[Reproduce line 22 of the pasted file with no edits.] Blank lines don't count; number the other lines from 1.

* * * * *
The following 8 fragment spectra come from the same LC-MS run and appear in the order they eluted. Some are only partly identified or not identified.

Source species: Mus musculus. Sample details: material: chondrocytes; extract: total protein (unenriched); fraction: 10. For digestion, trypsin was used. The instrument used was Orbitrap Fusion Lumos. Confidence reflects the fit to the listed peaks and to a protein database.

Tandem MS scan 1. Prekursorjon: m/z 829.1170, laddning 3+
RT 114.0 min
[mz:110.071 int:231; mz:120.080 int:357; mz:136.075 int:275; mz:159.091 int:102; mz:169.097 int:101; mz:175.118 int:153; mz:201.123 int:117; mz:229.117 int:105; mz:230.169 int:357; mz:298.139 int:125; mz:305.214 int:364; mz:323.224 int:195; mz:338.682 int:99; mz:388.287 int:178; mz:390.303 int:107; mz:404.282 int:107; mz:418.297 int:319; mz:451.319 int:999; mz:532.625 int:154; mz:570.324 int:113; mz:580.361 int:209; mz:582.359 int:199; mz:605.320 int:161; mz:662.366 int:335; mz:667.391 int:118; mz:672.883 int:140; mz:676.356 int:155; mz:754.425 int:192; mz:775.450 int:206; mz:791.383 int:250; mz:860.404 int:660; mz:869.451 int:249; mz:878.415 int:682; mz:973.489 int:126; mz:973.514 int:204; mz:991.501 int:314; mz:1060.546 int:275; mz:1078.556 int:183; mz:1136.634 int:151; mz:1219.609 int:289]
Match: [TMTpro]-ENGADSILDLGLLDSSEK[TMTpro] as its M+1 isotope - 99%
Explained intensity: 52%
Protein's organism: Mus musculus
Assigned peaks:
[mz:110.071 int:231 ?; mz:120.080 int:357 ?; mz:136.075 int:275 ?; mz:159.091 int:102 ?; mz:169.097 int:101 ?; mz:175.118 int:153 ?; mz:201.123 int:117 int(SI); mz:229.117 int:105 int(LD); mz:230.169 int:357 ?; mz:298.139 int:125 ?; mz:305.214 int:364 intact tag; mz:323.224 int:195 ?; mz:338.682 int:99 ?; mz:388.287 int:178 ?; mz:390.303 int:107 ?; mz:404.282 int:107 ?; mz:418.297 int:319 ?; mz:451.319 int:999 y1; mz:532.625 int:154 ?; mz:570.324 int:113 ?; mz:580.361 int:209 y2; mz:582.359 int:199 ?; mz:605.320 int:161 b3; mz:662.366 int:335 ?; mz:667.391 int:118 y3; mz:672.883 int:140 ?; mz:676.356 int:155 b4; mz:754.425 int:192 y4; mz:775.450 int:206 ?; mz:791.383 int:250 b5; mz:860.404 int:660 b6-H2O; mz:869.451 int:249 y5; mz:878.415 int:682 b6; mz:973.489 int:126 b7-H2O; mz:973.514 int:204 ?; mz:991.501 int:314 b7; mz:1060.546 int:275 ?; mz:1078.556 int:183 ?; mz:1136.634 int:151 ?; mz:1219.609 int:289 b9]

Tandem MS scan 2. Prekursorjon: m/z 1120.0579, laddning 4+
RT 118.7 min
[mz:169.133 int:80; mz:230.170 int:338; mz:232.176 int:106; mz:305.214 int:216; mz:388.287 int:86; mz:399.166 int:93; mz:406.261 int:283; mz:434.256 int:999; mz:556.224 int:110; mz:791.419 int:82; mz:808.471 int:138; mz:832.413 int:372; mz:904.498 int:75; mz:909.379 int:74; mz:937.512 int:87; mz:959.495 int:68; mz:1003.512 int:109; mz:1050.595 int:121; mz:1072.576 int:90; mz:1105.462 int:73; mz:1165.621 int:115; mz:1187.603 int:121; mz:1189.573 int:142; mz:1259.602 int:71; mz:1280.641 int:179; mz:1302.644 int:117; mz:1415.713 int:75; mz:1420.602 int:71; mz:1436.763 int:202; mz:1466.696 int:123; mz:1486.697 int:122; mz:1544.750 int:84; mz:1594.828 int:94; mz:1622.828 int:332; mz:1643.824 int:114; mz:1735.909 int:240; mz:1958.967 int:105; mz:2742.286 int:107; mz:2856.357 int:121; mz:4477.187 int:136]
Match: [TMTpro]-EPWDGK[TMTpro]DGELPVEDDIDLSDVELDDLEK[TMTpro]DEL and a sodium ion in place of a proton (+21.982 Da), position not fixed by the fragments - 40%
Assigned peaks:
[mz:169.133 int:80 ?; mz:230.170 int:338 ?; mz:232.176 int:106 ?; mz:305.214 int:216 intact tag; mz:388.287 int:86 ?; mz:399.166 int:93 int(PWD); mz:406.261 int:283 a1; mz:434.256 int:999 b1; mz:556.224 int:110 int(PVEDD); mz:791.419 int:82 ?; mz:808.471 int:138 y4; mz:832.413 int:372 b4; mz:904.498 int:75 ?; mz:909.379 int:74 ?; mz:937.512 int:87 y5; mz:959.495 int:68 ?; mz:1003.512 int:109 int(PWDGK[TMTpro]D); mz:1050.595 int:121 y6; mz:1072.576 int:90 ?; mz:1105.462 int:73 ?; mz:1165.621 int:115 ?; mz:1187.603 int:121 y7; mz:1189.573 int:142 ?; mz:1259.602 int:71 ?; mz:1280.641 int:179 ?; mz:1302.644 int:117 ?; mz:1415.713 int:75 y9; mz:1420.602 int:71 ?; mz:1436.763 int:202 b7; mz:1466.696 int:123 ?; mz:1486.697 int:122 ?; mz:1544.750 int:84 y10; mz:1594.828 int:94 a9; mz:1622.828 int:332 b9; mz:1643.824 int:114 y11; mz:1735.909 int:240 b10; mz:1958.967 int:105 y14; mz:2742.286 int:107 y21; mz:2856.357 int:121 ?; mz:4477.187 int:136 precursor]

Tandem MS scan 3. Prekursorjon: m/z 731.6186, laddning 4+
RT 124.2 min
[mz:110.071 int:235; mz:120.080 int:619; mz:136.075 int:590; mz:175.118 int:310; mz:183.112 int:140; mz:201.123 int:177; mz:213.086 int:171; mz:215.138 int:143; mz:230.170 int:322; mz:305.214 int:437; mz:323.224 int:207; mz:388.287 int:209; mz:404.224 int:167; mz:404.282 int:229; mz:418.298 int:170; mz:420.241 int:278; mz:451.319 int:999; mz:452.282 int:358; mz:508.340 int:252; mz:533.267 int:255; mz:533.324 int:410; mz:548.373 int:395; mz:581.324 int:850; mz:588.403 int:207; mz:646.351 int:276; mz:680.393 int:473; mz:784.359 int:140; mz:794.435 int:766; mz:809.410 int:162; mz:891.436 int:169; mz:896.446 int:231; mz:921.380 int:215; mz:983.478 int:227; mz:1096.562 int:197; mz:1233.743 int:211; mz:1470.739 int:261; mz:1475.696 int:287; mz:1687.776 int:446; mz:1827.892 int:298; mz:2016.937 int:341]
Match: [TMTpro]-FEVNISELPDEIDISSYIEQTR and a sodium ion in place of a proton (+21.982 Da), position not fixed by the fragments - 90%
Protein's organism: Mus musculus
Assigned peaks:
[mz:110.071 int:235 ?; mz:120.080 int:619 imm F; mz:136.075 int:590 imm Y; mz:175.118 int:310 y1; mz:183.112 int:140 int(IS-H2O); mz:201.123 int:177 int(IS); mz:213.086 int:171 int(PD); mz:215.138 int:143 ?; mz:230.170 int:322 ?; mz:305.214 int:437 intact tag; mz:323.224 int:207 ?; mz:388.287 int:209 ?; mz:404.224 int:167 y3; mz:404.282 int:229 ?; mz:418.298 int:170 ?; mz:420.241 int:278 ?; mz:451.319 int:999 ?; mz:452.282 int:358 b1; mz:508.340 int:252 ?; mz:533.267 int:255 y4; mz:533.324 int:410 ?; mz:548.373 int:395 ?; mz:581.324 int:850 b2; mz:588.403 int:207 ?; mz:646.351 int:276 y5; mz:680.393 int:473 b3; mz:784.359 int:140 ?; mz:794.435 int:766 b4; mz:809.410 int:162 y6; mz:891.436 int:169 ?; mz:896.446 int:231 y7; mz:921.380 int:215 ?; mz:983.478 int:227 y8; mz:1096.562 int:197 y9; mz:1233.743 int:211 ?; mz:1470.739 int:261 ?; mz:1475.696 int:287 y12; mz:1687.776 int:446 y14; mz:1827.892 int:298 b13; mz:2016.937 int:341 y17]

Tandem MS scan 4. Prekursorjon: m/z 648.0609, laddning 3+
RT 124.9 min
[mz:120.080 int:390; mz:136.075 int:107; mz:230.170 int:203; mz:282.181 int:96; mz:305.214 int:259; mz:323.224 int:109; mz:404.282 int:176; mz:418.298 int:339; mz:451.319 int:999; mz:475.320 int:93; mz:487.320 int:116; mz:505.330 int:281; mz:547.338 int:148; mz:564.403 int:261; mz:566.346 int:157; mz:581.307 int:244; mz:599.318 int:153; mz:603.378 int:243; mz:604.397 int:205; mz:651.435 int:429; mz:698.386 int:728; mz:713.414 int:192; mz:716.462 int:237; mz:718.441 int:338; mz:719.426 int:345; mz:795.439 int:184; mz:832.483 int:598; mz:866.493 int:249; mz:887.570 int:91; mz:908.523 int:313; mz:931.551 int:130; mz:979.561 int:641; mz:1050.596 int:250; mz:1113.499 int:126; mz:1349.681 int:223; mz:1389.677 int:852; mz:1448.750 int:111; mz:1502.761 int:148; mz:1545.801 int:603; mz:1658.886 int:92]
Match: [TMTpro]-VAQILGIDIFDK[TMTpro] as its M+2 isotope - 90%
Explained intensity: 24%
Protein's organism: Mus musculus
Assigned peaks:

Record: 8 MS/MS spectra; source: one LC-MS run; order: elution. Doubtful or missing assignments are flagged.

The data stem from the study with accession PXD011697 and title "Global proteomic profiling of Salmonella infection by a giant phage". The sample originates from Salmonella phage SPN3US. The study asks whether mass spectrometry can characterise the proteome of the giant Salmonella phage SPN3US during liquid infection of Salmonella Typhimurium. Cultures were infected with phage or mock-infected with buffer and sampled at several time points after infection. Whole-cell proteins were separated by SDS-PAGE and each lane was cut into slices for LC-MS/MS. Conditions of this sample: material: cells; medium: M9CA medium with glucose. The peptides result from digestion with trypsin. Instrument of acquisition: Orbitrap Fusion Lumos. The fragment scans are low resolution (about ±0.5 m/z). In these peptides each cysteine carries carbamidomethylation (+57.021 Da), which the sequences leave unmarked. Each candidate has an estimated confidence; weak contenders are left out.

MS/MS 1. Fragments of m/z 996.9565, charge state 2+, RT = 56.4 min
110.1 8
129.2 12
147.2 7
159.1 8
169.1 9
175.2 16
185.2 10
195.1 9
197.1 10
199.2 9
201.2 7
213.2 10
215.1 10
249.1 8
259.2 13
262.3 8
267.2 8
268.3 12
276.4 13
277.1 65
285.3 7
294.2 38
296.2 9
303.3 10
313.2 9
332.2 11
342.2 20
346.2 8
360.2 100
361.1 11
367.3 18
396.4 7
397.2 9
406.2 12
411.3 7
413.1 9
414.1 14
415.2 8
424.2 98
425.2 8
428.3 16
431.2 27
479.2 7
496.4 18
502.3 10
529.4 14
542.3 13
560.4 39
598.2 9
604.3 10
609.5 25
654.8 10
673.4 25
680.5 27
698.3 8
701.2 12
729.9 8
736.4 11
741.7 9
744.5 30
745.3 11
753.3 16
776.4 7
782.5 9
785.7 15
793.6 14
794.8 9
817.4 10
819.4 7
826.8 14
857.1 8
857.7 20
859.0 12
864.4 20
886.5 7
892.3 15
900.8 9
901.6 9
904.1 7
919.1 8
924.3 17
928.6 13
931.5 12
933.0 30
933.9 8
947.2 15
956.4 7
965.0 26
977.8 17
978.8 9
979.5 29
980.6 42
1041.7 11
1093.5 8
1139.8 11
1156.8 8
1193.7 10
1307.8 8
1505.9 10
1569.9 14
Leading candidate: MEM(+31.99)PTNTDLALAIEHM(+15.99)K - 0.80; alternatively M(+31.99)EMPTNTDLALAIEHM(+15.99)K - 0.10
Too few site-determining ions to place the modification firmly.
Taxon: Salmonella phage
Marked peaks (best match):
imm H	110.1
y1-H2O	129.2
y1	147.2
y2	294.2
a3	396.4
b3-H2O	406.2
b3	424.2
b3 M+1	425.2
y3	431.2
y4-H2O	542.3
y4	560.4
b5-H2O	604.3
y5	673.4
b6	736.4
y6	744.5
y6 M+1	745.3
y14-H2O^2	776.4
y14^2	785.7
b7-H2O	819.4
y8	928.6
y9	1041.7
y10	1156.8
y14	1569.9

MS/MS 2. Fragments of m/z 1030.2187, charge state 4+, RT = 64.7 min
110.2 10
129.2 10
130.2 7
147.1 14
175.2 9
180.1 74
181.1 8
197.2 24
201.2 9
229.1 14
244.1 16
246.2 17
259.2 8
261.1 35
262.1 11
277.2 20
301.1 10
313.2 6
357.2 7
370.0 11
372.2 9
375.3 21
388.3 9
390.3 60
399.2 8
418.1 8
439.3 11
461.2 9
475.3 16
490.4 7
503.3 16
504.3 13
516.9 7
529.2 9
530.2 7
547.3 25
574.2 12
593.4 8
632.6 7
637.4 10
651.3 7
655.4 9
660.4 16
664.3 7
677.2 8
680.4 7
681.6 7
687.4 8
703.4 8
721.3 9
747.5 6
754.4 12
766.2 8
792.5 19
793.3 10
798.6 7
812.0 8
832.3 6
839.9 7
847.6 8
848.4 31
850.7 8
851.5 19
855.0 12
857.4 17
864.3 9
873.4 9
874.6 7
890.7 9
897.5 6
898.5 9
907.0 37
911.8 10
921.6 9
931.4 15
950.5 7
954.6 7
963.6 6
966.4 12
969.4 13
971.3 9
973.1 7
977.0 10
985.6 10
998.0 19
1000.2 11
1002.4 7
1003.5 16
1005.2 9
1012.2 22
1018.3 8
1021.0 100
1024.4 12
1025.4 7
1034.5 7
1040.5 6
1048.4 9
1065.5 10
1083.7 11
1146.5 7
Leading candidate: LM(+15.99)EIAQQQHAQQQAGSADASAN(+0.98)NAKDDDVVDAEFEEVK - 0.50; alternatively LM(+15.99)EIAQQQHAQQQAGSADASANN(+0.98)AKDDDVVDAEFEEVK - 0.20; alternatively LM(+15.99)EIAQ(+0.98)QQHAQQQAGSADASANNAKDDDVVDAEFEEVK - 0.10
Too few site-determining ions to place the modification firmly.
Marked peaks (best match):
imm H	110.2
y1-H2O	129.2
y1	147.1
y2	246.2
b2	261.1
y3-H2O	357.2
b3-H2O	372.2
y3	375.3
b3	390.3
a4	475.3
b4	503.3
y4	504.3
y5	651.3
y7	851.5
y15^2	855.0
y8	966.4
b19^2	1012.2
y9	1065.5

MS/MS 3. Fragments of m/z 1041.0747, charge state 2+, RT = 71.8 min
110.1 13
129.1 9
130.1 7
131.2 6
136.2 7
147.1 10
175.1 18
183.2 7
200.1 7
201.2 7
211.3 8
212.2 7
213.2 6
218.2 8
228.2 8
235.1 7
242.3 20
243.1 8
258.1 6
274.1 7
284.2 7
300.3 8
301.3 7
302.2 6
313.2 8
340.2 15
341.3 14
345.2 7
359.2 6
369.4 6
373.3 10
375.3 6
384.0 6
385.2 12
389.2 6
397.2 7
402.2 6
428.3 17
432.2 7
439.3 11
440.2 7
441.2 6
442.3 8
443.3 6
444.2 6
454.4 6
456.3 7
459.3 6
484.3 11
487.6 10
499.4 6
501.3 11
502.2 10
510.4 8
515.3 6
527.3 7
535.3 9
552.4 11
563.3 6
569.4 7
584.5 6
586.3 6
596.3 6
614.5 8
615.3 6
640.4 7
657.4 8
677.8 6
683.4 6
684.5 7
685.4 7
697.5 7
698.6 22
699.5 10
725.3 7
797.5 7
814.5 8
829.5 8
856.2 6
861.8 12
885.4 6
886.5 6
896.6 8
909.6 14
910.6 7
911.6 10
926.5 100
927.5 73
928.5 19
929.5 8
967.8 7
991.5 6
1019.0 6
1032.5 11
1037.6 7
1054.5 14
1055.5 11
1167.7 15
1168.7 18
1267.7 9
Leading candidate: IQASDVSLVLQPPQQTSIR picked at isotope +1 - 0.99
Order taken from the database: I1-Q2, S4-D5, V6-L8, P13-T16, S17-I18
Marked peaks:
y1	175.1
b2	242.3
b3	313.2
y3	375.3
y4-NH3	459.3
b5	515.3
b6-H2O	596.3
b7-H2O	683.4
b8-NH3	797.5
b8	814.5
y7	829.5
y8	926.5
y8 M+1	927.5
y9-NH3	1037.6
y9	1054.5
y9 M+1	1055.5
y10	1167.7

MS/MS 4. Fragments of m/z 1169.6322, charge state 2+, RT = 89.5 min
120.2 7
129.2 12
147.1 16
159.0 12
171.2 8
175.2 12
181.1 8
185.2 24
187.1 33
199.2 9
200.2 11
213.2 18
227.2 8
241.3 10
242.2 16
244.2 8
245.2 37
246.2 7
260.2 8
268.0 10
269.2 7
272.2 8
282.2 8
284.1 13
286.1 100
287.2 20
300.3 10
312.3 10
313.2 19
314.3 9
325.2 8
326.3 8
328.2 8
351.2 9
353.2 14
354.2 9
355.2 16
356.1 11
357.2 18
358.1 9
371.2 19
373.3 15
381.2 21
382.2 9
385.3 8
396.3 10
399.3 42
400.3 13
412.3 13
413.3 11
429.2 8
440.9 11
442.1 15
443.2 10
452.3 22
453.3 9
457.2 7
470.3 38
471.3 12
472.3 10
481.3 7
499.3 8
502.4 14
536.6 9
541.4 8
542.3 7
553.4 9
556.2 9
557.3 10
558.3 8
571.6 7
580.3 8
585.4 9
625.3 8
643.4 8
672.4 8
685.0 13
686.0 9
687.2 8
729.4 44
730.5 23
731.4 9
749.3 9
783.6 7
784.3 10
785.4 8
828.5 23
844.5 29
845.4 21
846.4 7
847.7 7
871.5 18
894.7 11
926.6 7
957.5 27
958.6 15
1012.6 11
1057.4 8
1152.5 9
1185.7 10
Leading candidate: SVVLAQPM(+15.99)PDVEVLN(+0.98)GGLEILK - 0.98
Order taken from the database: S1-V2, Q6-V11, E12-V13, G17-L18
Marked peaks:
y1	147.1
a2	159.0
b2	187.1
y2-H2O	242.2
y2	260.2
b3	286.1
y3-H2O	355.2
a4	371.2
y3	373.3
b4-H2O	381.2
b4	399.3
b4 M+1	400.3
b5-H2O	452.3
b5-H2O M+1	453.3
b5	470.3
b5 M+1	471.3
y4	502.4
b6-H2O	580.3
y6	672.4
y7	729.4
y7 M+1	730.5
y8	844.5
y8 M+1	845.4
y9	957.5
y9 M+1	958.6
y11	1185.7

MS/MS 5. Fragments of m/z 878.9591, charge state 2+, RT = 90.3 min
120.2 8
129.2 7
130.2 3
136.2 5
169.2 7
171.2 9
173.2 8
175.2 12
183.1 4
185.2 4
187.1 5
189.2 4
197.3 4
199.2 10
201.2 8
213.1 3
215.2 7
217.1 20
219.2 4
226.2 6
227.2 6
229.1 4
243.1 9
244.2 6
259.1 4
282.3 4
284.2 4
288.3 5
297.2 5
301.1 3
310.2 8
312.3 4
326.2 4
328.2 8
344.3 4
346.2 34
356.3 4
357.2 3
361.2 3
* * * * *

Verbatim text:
Assigned peaks: